He'd been paying "recruiters" $300 a head to bring Medicare patients to Riverside's six psychiatric clinics. They arrived by the van-load for daily therapy sessions they rarely qualified for or received. Medicare picked up the $116 million tab.
When the scheme was discovered, the Center for Medicaid and Medicare Services (CMS) finally halted the hospital's payments.
But in the eyes of Jackson Lee, a meager $116 million theft was hardly cause to rush to judgment. Her husband, Elwyn Lee, once served on Riverside's board. So the good congresswoman again rode to the hospital's rescue.
"Even if more harmful acts prove to be true," she wrote to CMS, "an entire institution should not be penalized by the acts of one person."
In Riverside's case, that "one person" would abruptly multiply. Kahn ratted out CEO Earnest Gibson III as his co-conspirator. The feds also nabbed Gibson's 35-year-old son, Earnest IV. He ran one of the psychiatric clinics and was charged with billing nearly $700,000 for care that "was not medically necessary and, in some cases, not provided," according to prosecutors.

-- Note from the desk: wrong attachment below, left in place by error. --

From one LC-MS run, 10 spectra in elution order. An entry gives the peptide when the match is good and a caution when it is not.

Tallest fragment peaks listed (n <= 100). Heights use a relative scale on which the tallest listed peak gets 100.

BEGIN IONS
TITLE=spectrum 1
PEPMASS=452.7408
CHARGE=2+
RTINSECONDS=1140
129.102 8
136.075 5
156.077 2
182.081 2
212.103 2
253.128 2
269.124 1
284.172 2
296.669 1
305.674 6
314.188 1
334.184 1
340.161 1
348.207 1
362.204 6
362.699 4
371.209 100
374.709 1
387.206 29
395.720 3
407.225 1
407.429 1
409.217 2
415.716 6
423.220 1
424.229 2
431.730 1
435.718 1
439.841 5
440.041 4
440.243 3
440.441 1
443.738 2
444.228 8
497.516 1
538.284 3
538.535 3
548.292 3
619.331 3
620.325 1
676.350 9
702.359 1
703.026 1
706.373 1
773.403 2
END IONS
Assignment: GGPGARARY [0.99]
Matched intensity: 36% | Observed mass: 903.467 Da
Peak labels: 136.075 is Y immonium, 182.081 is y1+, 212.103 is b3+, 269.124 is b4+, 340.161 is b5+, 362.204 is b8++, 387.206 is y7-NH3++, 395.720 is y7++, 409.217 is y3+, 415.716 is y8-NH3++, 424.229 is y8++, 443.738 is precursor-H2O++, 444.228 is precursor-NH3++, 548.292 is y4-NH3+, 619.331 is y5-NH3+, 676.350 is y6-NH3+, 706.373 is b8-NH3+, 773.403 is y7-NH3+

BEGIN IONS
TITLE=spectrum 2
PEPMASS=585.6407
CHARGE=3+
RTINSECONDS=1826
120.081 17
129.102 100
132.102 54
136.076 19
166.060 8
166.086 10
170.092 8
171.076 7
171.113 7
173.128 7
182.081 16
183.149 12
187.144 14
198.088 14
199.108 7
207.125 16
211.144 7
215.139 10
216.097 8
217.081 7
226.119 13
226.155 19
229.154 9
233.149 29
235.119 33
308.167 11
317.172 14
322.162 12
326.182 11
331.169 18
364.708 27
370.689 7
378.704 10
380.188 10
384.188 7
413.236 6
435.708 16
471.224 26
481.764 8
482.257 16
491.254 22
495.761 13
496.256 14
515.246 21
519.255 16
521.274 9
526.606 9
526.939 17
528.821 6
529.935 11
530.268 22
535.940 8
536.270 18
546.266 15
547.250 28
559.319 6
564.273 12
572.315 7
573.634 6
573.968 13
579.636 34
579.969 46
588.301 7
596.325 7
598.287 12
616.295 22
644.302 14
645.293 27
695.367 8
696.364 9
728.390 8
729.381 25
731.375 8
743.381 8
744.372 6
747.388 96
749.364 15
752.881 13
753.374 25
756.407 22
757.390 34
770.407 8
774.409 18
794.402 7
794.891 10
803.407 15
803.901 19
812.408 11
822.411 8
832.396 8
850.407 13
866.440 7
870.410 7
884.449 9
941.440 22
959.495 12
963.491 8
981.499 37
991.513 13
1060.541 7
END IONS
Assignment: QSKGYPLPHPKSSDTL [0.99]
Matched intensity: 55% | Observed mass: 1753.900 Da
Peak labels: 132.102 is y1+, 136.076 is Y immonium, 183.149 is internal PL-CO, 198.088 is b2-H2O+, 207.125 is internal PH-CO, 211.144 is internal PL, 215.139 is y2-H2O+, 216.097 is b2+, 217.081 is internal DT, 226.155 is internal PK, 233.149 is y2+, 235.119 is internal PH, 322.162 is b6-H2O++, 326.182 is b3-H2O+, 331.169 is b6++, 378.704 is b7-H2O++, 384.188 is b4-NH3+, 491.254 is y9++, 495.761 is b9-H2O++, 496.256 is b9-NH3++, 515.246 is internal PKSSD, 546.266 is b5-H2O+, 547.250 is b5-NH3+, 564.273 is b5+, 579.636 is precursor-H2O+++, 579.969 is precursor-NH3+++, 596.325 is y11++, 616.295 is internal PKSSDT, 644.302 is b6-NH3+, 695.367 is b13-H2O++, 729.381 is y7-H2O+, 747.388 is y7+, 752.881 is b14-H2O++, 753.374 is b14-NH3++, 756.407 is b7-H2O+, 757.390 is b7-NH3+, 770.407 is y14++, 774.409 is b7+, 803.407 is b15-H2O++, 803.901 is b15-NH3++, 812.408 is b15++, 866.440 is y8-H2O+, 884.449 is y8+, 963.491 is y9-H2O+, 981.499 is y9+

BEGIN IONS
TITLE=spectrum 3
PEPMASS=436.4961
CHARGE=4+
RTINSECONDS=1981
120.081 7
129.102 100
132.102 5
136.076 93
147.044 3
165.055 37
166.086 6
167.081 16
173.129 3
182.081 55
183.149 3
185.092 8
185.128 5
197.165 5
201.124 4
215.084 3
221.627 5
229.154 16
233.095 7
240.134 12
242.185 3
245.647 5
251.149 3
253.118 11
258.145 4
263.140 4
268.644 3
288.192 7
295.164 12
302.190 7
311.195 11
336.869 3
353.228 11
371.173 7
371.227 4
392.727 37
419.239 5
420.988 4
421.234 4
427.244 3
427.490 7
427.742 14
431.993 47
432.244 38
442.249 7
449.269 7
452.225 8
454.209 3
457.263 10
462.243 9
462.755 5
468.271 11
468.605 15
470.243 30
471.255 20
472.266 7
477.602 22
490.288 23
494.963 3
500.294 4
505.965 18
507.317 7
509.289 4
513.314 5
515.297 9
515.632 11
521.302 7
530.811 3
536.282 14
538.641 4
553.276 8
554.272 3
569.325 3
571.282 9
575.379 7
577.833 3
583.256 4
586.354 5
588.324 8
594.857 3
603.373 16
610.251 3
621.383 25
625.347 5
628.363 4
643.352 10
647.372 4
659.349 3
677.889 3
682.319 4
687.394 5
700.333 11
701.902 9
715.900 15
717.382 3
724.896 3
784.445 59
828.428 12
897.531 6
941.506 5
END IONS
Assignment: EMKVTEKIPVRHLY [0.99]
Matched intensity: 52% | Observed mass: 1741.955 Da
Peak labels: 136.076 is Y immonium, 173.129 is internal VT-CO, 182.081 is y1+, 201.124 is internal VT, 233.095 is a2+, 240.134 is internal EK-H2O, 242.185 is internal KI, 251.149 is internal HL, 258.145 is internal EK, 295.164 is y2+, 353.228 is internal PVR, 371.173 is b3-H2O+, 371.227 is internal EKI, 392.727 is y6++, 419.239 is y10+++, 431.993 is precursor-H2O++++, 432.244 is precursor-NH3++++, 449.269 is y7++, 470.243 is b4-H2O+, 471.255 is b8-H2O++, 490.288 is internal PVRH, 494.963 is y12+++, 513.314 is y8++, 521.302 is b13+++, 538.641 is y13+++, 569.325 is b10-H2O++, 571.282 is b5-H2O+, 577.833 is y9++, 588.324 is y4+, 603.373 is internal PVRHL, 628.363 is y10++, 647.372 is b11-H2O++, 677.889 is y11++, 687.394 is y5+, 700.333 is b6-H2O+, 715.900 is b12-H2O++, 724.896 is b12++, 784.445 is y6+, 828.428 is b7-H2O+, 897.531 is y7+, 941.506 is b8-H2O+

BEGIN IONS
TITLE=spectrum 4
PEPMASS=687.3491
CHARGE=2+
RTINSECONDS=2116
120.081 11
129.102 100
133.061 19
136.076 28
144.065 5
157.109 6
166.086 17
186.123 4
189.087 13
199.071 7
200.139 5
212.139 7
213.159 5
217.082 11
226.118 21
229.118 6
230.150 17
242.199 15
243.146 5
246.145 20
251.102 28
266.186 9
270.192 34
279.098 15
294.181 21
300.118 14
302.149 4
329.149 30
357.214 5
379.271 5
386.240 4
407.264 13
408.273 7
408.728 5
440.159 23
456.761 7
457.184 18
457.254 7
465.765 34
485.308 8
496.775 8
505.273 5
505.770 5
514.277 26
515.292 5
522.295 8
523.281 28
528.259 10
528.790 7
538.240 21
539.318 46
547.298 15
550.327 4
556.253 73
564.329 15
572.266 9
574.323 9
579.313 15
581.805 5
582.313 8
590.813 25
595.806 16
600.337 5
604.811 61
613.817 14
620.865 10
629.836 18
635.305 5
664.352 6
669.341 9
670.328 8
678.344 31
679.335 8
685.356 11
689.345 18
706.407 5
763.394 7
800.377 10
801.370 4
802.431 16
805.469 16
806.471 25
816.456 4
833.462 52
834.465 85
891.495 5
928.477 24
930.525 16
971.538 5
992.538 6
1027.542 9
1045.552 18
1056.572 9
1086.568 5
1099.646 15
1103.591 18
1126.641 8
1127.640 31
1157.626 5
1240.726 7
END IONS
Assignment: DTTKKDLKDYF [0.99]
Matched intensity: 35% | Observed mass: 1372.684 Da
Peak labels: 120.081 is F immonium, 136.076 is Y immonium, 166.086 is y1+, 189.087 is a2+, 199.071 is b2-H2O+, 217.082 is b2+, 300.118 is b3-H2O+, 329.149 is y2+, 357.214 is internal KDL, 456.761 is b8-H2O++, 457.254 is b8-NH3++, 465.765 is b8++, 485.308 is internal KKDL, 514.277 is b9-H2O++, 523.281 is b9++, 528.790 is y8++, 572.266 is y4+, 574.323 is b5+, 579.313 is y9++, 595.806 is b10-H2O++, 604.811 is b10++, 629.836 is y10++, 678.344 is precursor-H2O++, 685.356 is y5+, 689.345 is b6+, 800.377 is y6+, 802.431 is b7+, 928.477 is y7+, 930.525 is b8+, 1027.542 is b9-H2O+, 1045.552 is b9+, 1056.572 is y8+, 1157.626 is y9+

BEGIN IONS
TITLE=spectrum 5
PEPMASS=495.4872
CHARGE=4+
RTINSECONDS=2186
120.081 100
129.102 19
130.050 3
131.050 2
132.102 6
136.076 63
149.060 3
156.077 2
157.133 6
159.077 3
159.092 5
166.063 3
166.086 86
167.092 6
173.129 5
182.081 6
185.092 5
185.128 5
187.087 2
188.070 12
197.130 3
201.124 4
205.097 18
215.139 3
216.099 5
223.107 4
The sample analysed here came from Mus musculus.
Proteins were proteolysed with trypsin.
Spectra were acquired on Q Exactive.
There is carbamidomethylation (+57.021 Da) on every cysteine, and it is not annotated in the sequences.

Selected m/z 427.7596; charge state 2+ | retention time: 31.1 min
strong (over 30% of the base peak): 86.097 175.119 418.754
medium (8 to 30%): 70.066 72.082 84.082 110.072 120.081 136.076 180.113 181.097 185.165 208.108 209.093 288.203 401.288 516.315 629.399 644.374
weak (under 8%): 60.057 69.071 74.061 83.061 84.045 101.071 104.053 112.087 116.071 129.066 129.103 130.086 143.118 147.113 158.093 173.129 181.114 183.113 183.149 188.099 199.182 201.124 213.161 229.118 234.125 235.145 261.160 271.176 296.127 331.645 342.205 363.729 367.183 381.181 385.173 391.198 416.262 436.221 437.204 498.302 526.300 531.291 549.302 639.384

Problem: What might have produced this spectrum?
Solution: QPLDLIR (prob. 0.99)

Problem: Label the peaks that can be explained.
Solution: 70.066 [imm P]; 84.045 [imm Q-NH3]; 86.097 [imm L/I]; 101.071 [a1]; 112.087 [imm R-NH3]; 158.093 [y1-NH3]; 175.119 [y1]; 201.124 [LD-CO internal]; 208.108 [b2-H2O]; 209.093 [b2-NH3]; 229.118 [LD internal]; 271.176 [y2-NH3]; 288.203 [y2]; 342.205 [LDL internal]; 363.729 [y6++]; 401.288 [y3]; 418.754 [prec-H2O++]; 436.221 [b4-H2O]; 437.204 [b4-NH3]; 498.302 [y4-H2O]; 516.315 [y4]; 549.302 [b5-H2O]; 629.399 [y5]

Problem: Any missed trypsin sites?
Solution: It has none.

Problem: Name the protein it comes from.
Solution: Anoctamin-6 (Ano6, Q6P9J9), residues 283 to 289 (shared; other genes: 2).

Investigators discovered that, since 2005, the hospital had been swindling the feds to the tune of $22 million a year. Kahn pleaded guilty. The two Gibsons and five others await trial on charges of fraud, conspiracy and money laundering.
By this time, Jackson Lee had no choice but to dial down her patron sainthood. She refused to comment for this story.
Yet another member of Congress is happy to talk. Kevin Brady (R-Texas) has been trying to draw attention to health-care fraud in Houston since entering office in 2009. It seems that CMS, the agency charged with protecting Medicare dollars, failed to notice that the city's private ambulance services were robbing it blind.
That year, companies in Harris County, Texas, billed Medicare $62 million for emergency shuttles. By comparison, New York City received $7 million for the same services. Brady's concerns went ignored until 2011, when a Houston Chronicle series dragged the scam into the light.